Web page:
What is catfishing? Warning signs and protection tips

A person researching catfishing warning signs.

While a message from an unknown sender might be harmless, it could be a catfishing scheme. But what is catfishing exactly? Read through this guide to find out, including how to avoid it.

Picture this: You feel your phone buzz. After checking it, you notice a follow request from someone you don’t recognize. Your brain becomes flooded with questions: Have I met this person before? Did I just forget their name? 

After further inspection, you confirm that you've never met this person. Before you can decide whether to accept the request, your phone buzzes again, this time with a message. You ask yourself, “Is this a scam?”  

While this person could be legit, it's possible they’re a catfish, and not the kind you'd find in a lake. Whether you've heard the term before or have watched Catfish: The TV Show on MTV, you might still be wondering, "What is catfishing, and how can I avoid it?”  

To help you identify any catfishing schemes, continue reading to learn more about catfishing and what you can do to avoid it.

What does it mean to be catfished?

A graphic lists three steps, answering the question, "what is catfishing?"

Catfishing is the act of impersonating someone else online using the pictures and information of others or a fictional identity. In some instances, catfishers may steal another person’s identity, including their name, photos and birthday. 

You may encounter catfishing on social media and dating apps, including:        

The term “catfish” rose to popularity following the release of a documentary called Catfish in 2010. The documentary follows an online relationship between two people, with one lying about their life and identity the entire time.

Why do people catfish?

A graphic lists eight reasons why people catfish, further answering the question, "what is catfishing?"

When it comes to catfishers, they may be deceiving others online for a multitude of reasons. In some cases, the catfisher may not even have any malicious intent.   

Some of the most common reasons for catfishing on the internet include:        

  • Shielded identity: While hiding behind a false identity, catfishers can act however they want without fear of judgment or consequences.
  • Mental illness: Those struggling with mental illness may impersonate others to gain a new confidence when communicating with people online. 
  • Revenge: Some catfishers may impersonate a specific person and hijack their online persona in hopes to make them look bad. 
  • Insecurity: If a catfisher is insecure and doesn’t like who they are in real life, they may use catfishing as a tool to create an ideal version of themselves.        
  • Targeted harassment: Certain catfishers may use their fictional identity to harass, bother, or cyberstalk others.
  • Sexual exploration: Some catfishers may use their catfishing identity as a disguise while exploring different sexual identities, experimenting with ones that are different from the one they portray in real life.
  • Loneliness: If a catfisher feels lonely in real life, they may take on a fake persona in order to comfortably  communicate with others online.
  • Financial gain: After building a relationship online, catfishers may ask their victims for money, either in gift cards or through mobile payment apps. The catfisher may even make up fake excuses for why they need money, like for travel costs or an ill family member.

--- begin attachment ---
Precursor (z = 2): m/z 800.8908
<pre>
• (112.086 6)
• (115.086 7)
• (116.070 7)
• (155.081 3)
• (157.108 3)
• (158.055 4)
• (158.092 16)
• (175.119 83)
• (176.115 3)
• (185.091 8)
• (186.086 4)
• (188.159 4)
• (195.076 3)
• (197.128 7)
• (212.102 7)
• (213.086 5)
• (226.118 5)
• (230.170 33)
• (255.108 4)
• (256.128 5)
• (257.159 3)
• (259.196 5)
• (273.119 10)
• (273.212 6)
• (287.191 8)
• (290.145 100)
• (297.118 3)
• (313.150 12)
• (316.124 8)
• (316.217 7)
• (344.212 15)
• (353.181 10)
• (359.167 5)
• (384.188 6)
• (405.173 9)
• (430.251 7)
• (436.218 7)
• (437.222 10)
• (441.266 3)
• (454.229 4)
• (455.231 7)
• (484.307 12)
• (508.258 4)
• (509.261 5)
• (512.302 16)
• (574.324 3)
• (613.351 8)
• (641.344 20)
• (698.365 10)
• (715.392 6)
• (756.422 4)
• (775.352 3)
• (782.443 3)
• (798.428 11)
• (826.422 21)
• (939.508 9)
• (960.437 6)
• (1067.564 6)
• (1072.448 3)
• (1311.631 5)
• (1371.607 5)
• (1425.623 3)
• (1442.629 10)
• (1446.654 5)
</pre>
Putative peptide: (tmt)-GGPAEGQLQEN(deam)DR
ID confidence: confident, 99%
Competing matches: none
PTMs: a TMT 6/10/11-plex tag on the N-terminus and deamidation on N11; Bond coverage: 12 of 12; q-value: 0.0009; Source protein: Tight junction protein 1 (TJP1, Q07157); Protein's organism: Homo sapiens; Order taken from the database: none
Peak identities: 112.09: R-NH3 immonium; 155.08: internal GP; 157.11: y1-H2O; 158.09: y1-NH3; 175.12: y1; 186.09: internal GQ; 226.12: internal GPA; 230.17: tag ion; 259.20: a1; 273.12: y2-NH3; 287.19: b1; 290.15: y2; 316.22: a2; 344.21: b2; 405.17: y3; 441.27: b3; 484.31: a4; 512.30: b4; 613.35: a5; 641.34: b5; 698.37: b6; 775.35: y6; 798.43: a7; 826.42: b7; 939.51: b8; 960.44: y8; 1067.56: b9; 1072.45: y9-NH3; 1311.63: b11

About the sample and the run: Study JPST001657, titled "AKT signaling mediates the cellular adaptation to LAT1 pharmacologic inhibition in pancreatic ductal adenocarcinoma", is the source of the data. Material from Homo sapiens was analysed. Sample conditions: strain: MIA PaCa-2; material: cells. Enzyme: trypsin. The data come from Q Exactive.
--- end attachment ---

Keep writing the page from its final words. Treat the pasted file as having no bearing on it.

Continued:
How to tell if you’re being catfished: 10 warning signs

A graphic lists ten catfish warning signs, helping answer the question, "what is catfishing?"

If you’ve ever asked yourself, “Am I being catfished?” the answer might not always seem obvious. This is especially true if the catfisher you’re dealing with has a detailed and realistic profile. So, what are the signs of a catfish? We’ve compiled 10 warning signs of catfishing online to keep an eye out for.

1. They avoid video calls

If they always refuse your calls, they might be a catfish. Catfishers tend to avoid live communication because they won’t be able to hide their identity. To avoid this, they may come up with excuses, ranging from fake illnesses to phony travel plans. If this behavior continues, it’s likely that the person is lying and is afraid of being caught. 

2. They don’t have many followers or friends

One warning sign of a catfisher is if they have very few followers or friends on social media. The catfisher could be intentionally avoiding interacting with multiple people, as each additional friend or follower could be another chance of getting caught. Catfishers tend to keep their social circle small to fly under the radar.

3. They avoid meeting up in person

An invite to meet up in person is a catfisher’s worst nightmare. Because of this, many catfishers will target people outside their geographical region. If the person you’re talking to has said they are in your area and still refuses to meet up, they might be lying to conceal their identity.

4. They ask you for money

Another common sign of a catfishing scheme is if they ask you for money or gifts. In some situations, the catfisher may ask you to help pay for their travel so they can come to see you. In any case, never send money to anyone you’re unable to confirm the identity of.

5. They have a new profile

If their social media account looks freshly made, they could be a catfish. Many catfishers frequently create new profiles to catfish other people and to avoid being caught. To be safe, always keep an eye out to see how long the profile has been active.

6. They use stolen pictures

One of the biggest indicators of a catfisher is the use of stolen pictures. These pictures may be stock images, pictures of a model, or profile pictures from other accounts. You can use a reverse image search tool to see if the image has been taken from someone else.

7. They ask for explicit content

Being asked to send explicit videos or pictures is a huge red flag that you may be dealing with a catfish. If you send them what they ask for, they may use it to blackmail you for money or other sensitive content. In all cases, never send explicit content to someone you don’t know.

8. They have very few images

If a catfisher is trying to impersonate someone they don’t know, they may only have access to a select number of images. If you notice that the person you're chatting with never changes their profile pictures or they seem outdated based on their age, it may be because they aren’t who they say they are.